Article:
Intro: Dimitris Kaltsas
16 / 06 / 2017
The sudden bloom of the progressive rock sound in Greece in recent years is obvious even to non-fans of the genre, although most of the bands are DIY and belong to the underground scene, probably fortunately for us. Fortunately, because there is no trace of compromise in the music of those groups, whose artistic intention is a priority. This is the case with Apolis, a band formed in 2008 in Athens as The Sun Has Fallen, a name that became the title of their self-released debut.
A rare (Greek) debut
Even though a so-called “new stream” is in the spotlight during the last few years, which owes its musical direction to the 1970s, it would not be an exaggeration to say that only a few bands carry out the mission successfully. Undoubtedly, Apolis with their album The Sun Has Fallen are ranked as successful.
Although it took them long to release this (they were formed in 2008 and were originally called The Sun Has Fallen), about nine years later Apolis released a debut that undoubtedly has to be heard, mainly by the Greek audience. This does not mean that it cannot have an international success, quite the opposite. OK, let’s explain. There are three elements that strike upon first listen and which are related to each other. Firstly, in the purely technical part the group seems to have done a great job. Besides the members have an already long professional experience. Secondly, and in relation to the first one, there is a very good proportion of the influences on each song. As they themselves say, the “triple” Socrates – Pink Floyd – Manos Hadjidakis is the starting point of their musical quests. Thirdly, and rather as a result of the first two, Apolis succeed in creating something unique without imitating or copying whatever is in fashion (or not).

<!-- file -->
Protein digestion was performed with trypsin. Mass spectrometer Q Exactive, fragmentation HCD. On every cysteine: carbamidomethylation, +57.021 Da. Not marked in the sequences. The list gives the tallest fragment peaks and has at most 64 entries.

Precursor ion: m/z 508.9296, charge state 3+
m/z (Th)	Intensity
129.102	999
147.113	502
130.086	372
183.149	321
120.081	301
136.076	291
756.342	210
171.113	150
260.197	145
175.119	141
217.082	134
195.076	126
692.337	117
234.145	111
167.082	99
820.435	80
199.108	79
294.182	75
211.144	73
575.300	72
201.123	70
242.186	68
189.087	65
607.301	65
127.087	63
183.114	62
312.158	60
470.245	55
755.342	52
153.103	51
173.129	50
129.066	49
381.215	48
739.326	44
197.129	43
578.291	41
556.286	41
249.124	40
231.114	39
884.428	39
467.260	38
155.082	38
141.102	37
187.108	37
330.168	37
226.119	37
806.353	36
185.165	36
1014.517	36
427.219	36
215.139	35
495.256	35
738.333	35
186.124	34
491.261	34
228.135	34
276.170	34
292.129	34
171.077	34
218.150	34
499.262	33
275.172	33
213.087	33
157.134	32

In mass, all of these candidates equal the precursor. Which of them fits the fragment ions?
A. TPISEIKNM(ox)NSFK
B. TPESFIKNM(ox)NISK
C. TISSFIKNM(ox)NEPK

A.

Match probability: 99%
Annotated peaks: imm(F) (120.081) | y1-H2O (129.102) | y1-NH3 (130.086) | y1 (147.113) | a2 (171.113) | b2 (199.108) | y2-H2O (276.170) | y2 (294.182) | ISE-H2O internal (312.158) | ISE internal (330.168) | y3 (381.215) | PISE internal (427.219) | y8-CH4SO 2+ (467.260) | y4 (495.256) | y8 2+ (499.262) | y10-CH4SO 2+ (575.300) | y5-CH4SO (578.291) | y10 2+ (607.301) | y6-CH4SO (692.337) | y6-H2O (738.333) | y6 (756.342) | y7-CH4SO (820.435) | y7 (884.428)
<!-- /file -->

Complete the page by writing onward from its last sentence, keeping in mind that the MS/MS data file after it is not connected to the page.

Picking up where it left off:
It’s really hard to get a hold of a full-length album that runs for almost 50 minutes. From the keys of Christos Kyrkilis in Ridin ‘in the Night, taken through a more Mediterranean and serene Any Color You Like, up to the Floydish solo of Tassos Loukou, and from the Socrates intro of Solve Me to the sweet closing of Just a Sweet Melody, it’s obvious that a solid variety characterizes the whole thing. This is evident especially in moments like Inside War or Bring Me Home (with the inspirational groove of Simos Melissourgos), where the flirting with other elements emerges vaguely – until it culminates in the Waltz of Fear in its Hatzidakian expressive form.
A necessary album for Greek friends of good music. A pleasant listening for all those who try to find authentic elements in the Greek rock scene today. Apolis remind us that great efforts are being made, and there are no excuses on our part.
8.5 / 10
The fact that the Greek prog scene has entered the frantic pace of this international stream is something that we have all realized. Inside this scene Apolis emerged with their first full-length album. Initially, we have three-minute songs and then the durations get longer as we get into more lyrical and more acoustic mood. With electricity intervening where necessary, the influences also appear, ranging from Floyd to Socrates. Tracks that stand out are Ridin’ in the Night for its gentle craftsmanship, Ariadne’s Thread for its very progressive riff, Bring Me Home and Waltz of Fear for the darker innovations and Inside War for its beautiful keys. Perhaps we are at the first step of a very good band with great talent. It would really be a good question, how good would this album be if Apolis had a high-level production. In any case, the start was made and it was successful.
8 / 10